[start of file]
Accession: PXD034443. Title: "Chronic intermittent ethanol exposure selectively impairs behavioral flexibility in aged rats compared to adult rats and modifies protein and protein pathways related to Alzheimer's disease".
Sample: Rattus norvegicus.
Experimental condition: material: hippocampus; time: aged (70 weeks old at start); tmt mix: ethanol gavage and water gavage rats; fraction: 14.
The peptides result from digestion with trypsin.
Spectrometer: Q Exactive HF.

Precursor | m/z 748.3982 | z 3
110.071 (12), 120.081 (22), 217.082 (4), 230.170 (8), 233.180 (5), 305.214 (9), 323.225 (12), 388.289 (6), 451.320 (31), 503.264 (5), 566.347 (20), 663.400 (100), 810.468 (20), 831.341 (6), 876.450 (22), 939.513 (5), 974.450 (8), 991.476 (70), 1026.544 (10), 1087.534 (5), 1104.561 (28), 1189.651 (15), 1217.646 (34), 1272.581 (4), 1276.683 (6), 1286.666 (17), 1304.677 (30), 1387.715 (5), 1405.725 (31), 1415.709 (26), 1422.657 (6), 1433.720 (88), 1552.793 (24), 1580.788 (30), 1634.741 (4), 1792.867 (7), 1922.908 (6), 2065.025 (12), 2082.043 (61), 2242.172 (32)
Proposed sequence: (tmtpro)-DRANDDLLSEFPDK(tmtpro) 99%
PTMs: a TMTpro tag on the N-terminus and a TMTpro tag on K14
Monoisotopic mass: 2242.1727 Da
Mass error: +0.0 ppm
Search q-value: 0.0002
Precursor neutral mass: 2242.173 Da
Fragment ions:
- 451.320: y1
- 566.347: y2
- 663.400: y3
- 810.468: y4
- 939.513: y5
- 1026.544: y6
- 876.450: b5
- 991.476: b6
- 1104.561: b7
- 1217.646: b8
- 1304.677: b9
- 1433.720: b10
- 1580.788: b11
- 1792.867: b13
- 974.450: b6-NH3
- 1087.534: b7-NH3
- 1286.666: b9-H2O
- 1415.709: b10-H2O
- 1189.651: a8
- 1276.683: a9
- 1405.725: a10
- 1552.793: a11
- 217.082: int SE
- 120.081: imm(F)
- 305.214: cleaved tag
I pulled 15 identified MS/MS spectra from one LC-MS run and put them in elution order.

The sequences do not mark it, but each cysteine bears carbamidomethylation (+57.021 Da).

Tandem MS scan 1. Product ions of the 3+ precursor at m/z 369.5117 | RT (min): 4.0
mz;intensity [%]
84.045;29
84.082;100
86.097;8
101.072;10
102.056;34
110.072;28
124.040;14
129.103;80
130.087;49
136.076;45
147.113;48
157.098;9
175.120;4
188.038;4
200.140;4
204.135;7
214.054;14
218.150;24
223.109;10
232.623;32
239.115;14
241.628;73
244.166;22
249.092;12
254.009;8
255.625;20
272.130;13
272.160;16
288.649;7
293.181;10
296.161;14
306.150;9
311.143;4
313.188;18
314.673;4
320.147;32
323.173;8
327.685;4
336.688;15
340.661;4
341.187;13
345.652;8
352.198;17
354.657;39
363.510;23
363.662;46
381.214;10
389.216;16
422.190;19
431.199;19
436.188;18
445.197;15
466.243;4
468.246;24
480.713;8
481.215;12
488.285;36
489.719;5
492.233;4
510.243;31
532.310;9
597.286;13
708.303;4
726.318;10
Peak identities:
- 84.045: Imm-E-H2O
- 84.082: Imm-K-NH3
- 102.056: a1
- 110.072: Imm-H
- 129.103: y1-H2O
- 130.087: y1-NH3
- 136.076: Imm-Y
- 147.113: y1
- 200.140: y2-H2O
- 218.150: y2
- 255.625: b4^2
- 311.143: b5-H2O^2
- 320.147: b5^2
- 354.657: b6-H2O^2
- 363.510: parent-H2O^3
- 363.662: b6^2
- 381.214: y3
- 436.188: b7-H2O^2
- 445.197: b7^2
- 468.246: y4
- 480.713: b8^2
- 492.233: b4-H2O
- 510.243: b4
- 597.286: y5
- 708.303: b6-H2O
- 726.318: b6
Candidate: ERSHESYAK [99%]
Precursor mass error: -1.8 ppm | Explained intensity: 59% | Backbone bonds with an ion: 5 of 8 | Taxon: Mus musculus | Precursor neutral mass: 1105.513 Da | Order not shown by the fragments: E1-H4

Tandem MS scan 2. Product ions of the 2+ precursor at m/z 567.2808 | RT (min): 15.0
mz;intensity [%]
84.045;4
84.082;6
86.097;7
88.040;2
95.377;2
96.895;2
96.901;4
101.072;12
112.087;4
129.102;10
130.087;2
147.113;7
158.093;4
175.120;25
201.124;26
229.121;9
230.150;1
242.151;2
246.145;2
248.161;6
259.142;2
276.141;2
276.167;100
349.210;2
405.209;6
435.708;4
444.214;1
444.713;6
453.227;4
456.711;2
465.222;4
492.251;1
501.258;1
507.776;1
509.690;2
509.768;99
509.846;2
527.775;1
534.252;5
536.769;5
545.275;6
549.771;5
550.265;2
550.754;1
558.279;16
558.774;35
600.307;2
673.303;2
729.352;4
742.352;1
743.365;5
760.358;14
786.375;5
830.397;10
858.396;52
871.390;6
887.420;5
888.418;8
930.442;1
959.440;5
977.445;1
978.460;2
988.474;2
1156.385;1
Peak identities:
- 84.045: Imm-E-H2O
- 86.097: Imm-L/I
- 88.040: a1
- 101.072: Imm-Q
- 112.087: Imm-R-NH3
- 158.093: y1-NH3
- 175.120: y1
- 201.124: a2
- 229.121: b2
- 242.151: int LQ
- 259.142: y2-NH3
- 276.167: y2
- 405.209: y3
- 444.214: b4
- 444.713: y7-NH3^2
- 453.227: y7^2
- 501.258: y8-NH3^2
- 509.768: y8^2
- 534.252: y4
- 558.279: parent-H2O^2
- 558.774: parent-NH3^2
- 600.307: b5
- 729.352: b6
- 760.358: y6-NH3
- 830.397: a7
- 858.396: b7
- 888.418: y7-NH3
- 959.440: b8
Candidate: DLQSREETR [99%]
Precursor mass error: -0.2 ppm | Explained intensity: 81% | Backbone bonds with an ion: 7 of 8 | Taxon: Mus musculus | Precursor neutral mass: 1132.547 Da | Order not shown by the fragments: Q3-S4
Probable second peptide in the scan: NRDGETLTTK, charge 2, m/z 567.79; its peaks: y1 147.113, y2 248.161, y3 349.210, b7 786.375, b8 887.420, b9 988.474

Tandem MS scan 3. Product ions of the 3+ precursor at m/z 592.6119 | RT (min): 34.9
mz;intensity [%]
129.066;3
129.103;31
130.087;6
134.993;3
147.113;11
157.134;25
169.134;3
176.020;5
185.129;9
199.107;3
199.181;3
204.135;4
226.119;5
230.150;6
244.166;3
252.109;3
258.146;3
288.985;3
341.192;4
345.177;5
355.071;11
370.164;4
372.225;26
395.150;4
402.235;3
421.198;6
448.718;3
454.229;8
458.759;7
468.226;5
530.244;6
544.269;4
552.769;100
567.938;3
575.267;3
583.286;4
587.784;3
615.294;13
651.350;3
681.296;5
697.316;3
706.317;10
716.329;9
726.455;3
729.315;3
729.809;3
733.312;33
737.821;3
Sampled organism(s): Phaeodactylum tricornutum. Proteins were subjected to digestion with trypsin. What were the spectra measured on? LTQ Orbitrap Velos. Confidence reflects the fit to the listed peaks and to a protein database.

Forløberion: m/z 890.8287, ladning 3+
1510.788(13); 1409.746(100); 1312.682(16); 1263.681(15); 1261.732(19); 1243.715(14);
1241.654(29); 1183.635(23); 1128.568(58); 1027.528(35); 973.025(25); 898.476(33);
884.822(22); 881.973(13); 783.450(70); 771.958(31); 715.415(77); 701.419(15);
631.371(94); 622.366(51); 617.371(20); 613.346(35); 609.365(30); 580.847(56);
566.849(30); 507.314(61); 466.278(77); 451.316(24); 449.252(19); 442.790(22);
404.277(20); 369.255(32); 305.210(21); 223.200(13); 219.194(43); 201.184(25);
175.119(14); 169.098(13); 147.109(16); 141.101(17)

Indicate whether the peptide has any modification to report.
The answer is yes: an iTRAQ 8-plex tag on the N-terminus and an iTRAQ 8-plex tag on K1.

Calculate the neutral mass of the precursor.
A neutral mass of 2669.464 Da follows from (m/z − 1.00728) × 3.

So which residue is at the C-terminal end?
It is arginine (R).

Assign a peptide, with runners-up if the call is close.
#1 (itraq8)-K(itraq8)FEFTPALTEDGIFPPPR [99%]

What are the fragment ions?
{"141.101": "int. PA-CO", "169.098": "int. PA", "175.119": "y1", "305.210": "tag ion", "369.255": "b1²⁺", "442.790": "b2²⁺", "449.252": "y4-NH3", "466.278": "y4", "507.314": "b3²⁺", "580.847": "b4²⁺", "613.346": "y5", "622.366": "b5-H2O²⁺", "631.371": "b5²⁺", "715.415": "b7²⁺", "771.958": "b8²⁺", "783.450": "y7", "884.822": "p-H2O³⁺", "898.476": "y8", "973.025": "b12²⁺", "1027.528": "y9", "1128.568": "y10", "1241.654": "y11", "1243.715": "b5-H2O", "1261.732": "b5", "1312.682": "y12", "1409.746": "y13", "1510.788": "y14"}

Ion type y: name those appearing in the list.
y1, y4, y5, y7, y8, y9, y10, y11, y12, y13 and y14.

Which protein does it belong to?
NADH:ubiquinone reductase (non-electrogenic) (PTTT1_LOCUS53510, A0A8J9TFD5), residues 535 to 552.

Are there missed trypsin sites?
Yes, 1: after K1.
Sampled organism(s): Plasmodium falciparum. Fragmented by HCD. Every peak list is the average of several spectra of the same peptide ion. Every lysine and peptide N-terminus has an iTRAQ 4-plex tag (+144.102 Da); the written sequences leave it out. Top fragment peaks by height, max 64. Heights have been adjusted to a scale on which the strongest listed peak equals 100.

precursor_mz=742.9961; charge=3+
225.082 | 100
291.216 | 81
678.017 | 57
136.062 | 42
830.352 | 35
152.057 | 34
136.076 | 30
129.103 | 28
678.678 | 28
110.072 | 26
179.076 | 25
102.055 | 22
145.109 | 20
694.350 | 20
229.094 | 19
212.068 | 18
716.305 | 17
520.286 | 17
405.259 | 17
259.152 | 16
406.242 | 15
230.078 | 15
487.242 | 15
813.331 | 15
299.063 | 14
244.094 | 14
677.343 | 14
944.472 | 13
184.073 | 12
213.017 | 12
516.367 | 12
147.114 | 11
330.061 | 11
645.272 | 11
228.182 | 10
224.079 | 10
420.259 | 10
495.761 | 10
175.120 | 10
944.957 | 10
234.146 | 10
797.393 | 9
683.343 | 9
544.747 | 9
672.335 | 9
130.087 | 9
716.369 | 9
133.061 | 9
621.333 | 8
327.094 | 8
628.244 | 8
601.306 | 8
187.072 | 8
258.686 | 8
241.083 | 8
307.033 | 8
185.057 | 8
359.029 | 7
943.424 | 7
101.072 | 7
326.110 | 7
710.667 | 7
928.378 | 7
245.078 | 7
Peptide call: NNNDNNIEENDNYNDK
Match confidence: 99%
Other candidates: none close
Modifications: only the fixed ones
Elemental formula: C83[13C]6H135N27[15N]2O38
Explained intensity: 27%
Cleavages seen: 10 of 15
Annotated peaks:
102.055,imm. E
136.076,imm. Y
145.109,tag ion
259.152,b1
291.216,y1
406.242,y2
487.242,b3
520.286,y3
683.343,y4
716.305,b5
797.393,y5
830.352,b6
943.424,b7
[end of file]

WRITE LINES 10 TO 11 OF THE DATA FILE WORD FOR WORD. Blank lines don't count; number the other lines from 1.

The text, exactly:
Monoisotopic mass: 2242.1727 Da
Mass error: +0.0 ppm